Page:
Focusing for Better Productivity

Close up of a woman's face with a brown eye.

by Elizabeth S. Craig, @elizabethscraig

Just a year or two ago, I had so much that I was trying to multi-task that I got easily overwhelmed.

What’s more, I felt really scattered.  There were so many different things to work on that I’d work a bit on one thing (maybe adding my books to a publishing platform) and then start working a few minutes later on something else that seemed equally important and pressing (maybe the book that I needed to finish).

The biggest problem was the very fact that everything seemed equally pressing.  This feeling that I needed to really scurry to get things done spurred the multitasking.  I felt as if everything were an emergency.   I considered all of my tasks equally important…personal and professional.  And if I thought of something that needed to be done (buy a birthday present for a friend whose birthday was in a week), then I felt as if I immediately wanted to check the task off my list.

A couple of things got me to reevaluate how I was handling my priorizing of tasks.

The first was an article I read in Time Magazine by Eric Barker: “The Morning Routine Experts Recommend for Peak Productivity.”

Barker listed five ways to maintain productivity: stop reacting, decide the 3 things that matter today, use your ‘magic hours’ for the top 3 important things, have a starting ritual, and ‘positive procrastination.’ 

What resonated most with me were the “deciding what three things matter today” and the “magic hours for the 3 most important things.”

My usual method was just to hop in. Write,  schedule updates on Twitter, answer emails, go grocery shopping, and not really prioritze.

I liked the idea of finishing the day and feeling like the day was a successful one. Now, I ask myself: what three things out of my to-do list will make me feel most successful for accomplishing them?  And I try to make the goals/tasks realistic.

Our ‘magic hours’ are simply when we’re most productive. For me, it’s the morning, but many people are more productive in the afternoons or evenings.

It’s easy to list our top three things on a piece of paper each day.  Or, we can modify what we’re doing slightly.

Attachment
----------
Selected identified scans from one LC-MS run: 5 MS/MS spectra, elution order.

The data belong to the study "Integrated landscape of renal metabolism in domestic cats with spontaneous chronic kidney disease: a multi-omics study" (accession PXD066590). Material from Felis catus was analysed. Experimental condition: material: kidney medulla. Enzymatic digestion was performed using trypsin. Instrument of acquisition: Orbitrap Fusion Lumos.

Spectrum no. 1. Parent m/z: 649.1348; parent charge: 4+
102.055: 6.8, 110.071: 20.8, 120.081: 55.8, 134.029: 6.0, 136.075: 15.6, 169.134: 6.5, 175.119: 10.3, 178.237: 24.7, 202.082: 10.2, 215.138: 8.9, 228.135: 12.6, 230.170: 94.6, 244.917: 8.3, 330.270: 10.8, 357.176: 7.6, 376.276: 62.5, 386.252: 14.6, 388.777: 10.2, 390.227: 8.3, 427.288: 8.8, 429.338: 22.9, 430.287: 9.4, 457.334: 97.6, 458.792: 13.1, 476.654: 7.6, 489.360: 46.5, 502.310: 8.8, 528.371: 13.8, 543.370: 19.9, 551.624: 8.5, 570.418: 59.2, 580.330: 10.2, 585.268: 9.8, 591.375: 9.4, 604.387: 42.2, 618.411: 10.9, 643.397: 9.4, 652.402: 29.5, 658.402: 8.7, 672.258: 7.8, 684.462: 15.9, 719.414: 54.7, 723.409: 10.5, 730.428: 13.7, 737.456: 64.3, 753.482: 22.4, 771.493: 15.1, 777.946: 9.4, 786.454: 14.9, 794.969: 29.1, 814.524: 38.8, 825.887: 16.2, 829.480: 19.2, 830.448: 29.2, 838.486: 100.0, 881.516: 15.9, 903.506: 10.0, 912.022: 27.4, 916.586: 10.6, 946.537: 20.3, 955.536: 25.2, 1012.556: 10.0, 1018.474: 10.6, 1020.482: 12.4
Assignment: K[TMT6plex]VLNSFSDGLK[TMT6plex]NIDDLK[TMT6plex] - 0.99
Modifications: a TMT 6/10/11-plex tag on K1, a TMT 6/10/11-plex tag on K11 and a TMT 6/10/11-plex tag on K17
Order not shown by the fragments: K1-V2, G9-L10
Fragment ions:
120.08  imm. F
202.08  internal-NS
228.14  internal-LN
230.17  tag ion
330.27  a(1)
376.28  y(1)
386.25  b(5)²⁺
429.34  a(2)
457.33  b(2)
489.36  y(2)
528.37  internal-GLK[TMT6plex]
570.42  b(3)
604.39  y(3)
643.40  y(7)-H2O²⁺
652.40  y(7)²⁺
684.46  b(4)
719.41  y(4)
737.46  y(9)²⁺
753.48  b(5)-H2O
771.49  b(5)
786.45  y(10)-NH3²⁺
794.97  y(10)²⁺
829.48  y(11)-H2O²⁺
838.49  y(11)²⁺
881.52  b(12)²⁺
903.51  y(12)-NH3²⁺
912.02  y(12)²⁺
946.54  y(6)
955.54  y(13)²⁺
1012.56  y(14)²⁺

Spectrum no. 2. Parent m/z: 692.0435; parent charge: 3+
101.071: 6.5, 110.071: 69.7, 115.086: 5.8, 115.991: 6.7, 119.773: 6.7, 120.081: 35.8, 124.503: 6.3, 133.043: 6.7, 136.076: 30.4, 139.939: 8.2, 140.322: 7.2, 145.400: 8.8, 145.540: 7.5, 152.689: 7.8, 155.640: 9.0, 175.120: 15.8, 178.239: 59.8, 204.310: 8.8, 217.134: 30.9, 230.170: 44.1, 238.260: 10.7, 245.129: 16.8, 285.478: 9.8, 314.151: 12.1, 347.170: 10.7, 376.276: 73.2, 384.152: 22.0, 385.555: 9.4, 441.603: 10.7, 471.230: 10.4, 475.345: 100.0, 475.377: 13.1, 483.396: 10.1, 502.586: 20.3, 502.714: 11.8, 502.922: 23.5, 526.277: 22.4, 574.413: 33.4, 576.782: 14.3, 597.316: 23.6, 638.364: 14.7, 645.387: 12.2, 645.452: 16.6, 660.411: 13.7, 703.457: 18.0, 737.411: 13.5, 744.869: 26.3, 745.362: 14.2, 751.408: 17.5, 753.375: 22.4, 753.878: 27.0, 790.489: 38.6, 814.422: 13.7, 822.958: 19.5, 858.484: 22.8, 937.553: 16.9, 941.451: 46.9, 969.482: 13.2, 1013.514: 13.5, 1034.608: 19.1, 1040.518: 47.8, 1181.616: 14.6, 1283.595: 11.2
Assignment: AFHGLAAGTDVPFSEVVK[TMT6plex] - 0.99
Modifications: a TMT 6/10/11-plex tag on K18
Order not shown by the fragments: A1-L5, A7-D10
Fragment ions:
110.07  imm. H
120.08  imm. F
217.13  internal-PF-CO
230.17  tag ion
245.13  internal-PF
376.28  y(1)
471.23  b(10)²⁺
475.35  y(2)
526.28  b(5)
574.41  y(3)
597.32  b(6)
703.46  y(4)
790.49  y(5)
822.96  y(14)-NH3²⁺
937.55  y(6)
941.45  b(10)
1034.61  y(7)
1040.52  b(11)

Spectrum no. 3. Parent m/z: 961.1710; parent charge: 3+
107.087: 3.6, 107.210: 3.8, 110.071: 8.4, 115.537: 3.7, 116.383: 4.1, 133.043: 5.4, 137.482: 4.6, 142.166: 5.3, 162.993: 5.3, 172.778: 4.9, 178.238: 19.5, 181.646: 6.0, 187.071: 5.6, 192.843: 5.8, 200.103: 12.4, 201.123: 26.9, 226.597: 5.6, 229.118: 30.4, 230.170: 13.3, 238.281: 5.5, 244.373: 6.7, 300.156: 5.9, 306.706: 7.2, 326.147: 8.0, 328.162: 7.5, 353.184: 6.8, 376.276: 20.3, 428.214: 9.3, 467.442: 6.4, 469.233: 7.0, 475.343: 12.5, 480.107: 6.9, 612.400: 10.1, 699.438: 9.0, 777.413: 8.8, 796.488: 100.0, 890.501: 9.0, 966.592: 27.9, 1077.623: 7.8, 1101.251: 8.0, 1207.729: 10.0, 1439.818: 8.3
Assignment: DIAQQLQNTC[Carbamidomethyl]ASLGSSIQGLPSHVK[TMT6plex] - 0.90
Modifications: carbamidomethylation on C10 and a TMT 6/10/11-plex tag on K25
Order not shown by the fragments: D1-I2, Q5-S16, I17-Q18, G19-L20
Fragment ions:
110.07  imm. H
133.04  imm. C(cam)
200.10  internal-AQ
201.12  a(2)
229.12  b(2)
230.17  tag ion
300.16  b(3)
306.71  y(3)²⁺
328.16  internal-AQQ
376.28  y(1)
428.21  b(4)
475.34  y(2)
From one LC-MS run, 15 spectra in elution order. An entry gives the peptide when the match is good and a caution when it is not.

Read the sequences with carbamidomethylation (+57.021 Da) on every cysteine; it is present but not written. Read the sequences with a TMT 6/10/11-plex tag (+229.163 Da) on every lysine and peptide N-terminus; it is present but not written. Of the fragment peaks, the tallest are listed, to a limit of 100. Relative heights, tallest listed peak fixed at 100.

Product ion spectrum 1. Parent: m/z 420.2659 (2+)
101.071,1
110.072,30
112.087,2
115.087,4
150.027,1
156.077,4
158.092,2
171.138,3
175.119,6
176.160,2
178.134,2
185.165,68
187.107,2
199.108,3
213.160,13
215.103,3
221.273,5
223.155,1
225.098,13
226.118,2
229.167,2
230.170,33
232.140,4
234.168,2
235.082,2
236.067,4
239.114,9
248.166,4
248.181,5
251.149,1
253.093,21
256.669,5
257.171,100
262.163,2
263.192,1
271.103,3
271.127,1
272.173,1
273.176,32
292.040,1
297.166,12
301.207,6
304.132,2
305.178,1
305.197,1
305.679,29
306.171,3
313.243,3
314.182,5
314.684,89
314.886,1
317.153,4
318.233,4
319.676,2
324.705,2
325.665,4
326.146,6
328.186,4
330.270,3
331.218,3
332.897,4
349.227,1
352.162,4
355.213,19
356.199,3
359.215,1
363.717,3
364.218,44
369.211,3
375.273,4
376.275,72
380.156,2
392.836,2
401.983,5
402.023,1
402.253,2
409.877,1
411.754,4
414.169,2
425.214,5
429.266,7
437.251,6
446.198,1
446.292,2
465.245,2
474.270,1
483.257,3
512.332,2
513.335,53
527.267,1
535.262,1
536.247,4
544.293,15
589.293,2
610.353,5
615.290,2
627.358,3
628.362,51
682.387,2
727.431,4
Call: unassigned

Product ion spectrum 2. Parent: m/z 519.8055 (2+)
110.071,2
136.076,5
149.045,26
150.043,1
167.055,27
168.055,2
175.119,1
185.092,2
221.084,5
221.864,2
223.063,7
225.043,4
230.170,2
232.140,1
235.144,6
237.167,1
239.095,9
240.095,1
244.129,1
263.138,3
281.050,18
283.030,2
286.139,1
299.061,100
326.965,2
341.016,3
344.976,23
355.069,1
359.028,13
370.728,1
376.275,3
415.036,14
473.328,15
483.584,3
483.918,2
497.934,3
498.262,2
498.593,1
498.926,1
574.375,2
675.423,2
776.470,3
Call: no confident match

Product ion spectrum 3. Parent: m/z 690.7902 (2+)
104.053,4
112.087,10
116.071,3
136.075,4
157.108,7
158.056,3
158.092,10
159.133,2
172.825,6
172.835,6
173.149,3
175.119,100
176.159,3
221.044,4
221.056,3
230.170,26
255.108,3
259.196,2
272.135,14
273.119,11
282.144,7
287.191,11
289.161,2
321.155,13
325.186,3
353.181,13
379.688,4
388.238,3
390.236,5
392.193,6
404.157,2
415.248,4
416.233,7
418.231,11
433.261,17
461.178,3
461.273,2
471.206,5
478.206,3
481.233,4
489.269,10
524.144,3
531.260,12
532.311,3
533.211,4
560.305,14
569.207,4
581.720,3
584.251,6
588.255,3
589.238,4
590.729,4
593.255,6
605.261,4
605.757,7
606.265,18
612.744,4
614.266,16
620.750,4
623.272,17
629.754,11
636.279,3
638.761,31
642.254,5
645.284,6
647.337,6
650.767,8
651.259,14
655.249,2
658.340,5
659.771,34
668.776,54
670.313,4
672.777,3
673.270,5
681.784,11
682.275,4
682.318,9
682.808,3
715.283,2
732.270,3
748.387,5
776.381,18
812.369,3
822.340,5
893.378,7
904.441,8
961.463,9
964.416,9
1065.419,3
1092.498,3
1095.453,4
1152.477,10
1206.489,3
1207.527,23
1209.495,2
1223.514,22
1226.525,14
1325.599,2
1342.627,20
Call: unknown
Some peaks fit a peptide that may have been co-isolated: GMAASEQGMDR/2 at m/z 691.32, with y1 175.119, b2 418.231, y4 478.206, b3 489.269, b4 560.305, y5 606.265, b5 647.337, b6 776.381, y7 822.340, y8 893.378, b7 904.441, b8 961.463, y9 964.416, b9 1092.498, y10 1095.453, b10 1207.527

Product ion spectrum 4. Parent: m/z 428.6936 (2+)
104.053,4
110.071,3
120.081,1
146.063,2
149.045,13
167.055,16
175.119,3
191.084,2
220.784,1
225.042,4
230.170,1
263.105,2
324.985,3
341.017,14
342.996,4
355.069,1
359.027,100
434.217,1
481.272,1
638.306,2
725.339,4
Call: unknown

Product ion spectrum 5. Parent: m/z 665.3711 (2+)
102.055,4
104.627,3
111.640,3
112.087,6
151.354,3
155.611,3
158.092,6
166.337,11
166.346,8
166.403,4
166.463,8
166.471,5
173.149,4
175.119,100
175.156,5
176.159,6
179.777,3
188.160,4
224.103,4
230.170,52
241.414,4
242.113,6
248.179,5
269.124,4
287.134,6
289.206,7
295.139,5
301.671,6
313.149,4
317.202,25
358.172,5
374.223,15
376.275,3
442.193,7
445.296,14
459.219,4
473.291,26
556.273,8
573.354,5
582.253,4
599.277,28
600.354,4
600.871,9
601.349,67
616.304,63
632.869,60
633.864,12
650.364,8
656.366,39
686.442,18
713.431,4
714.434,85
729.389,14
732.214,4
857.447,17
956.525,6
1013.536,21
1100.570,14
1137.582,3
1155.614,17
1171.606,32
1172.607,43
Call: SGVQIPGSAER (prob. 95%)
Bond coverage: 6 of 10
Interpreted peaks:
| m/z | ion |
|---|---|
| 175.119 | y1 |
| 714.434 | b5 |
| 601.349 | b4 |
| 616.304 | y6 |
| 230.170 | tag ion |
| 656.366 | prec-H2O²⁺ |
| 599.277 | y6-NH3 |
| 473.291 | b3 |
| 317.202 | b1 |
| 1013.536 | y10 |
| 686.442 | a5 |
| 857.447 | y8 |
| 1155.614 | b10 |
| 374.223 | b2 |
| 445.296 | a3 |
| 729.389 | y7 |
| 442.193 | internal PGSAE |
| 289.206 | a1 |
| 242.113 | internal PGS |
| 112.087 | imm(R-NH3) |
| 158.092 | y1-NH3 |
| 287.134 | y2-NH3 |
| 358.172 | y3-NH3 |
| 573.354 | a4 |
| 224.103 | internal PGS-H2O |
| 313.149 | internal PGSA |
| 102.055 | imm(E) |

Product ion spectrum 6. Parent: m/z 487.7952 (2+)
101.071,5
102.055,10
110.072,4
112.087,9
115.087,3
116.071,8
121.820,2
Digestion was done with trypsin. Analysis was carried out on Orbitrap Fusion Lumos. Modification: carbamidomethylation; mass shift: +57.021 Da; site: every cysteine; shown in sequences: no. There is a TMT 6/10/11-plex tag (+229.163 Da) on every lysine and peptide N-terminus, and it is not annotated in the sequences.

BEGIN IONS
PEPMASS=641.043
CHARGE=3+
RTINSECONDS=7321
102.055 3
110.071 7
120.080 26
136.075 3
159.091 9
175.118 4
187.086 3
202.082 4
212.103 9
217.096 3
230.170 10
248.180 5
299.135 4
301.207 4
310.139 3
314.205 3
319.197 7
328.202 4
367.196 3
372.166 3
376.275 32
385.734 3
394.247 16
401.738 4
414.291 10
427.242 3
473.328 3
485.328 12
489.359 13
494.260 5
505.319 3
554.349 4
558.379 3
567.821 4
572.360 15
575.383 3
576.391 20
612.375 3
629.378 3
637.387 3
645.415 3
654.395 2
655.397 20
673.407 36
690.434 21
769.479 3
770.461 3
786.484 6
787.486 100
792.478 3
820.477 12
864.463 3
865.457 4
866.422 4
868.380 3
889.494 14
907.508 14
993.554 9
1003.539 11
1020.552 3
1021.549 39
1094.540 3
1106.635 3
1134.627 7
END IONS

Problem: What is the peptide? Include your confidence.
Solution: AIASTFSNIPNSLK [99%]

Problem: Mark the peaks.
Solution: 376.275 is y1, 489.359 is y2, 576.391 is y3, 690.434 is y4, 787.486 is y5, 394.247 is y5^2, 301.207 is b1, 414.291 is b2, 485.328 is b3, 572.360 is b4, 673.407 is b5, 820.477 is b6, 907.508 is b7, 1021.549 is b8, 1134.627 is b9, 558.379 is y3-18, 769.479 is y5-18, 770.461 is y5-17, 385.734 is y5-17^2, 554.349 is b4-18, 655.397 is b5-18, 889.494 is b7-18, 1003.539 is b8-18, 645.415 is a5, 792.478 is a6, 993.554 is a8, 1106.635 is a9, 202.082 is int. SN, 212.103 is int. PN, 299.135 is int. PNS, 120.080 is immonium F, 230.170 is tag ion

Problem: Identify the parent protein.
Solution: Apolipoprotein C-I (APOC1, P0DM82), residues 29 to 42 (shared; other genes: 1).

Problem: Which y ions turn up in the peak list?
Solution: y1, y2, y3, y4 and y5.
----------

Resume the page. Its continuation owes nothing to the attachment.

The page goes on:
I modified my list when I came across the free app : 135 List.  There we can list one big thing to knock out, 3 things of medium importance, and 5 minor tasks.  This helped me sort everything out, from writing, to promo tasks, to dusting, to cooking supper.

I try to set up my list the night before so that I don’t start wildly multitasking first thing. It’s sort of like an outline for my day.

I’ve found that, since I started using the app last January, I’ve felt a lot more focused and less-stressed.

Do you take time to prioritize your to-do list? Any tips?  When are your ‘magic hours?’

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27 thoughts on “Focusing for Better Productivity

  1. I’m a morning person too and find if I set out what I need to do before I head to my desk I actually get it done. Never heard of that app, will have a look but I started bullet journaling and this helps me to prioritise my to do’s and limit my procrastination!

  2. The best tip I came across last year was Marie Kondo’s email management I now have only two folders of email with very little in them. More than anything, it gave me back mental energy that was getting sucked up worrying about my email.

    But this article from the Guardian is making me reassess how I look at my time even more

    1. Deb–I somehow can *not* seem to let my email go. I like seeing old emails in my inbox as a reference (my memory is so bad that it needs a crutch). I know I should archive it, but when I do, it worries me that it’s not there in my inbox. Gah!

      I read that Guardian article, too! I’ve been trying to go more in the direction of mindfulness/enjoyment instead of productivity, but I seem to be wired more for productivity and it hasn’t worked so far.

      Reading my comment back over, it’s apparent that I need to try to relax more in 2017. Ha!

        1. Deb–I’m setting up filters on gmail (learned how to create a ‘delete me’ filter on gmail that deletes after a certain amount of time) and that’s helping. :) But I only use it for news-related and retail-related stuff, ha!